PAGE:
Artist: Will Bradley American (1868-1962)
Title: Victor Bicycles
Plate: PL. 152
Original lithograph from "Les Maitres de L'Affiche" series.
Printed by Imprimerie Chaix, Paris, 1899.
Presented in 16 x 20 in. acid free, archival museum mat, with framing labels. Ready to frame. Shipped boxed flat via Fedex.
Certificate of Authenticity.
Maitre Sheet Size: 11 3/8 in x 15 3/4 in 29 cm x 40 cm
Price: Temporarily out of stockI can usually source this poster. If you are interested please contact me. Greg
Full size sold for $ 14,950 US Poster Auctions International, NY May 2005
"Bradley was an all-around craftsman who worked as printer, lithographer, designer, publisher and, of course, posterist. His work is characterized by decorative borders or backgrounds executed with minute care, precision and impeccable craftsmanship. But even with that much taken for granted, this particular design definitely belongs among his very best, and that makes it one of the best American-designed posters ever. The Victor bicycle, launched by the A. H. Overman Company in 1887, was among the first to steer resolutely away from the velocipede, which had a higher front wheel, to the identical-wheel construction that soon became standard. Like every good posterist, Bradley doesn't try to sell the technology, but the allure of bike riding. Of this poster, Rogers states that it is a "notable achievement" and it "demonstrates that this artist can, at will, accommodate his method to the subject, no matter what it is . . . In a scheme of violet and white, [it] has much carrying force, and is an example of how effectiveness may be secured by simplicity and a proper balance of the colour masses" (Rennert PAI-XL, 16)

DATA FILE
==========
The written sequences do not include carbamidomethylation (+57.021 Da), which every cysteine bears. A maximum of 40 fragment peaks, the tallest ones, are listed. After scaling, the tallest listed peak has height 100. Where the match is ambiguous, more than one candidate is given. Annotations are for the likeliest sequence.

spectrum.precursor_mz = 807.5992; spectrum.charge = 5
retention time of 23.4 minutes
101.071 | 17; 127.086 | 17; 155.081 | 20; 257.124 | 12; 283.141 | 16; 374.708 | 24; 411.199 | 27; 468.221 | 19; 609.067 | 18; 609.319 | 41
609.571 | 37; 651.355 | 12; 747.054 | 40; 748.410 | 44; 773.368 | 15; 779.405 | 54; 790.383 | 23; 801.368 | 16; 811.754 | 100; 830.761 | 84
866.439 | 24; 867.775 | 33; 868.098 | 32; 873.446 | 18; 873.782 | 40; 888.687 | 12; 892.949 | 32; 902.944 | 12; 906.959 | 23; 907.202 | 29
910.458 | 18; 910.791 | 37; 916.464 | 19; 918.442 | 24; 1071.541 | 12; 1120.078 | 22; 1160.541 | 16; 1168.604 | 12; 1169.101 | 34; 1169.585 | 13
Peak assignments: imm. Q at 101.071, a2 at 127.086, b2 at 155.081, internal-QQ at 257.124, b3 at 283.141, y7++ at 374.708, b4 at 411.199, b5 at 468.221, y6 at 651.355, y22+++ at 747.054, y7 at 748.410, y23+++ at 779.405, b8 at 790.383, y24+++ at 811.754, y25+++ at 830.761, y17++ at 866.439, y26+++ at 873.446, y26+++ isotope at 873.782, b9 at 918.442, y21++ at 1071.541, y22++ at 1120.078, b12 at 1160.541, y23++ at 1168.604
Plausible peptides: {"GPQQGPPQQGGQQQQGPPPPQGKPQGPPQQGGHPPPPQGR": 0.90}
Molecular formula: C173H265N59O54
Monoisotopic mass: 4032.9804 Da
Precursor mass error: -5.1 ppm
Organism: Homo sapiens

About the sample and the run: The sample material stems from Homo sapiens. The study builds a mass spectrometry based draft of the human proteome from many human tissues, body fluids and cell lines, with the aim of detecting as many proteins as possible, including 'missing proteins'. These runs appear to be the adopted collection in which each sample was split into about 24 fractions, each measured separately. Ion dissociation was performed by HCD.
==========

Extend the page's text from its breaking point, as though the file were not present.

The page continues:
"Bradley was certainly America's best known and most prolific poster artist, its very own 'Cheret', not in style so much as in popularity and output. And for style he was much influenced by the entire Art Nouveau school of design…(in his) poster for Victor Bicycles, spokes might have marred the composition of the poster and their absence gives a feeling of lightness and airiness to the bicycle, and the entire design. The gentleman to the left, we may assume, is also on a bicycle, but it's not clear if he's eying her or her Victor" (Bicycle 24, 57)
"The Victor bicycle, launched by the A.H. Overman Company in 1887, was among the first to steer resolutely away from the velocipede, which had a higher front wheel, to the identical wheel construction which soon became standard (to this day)"(Rennert PAI-XXV, 199)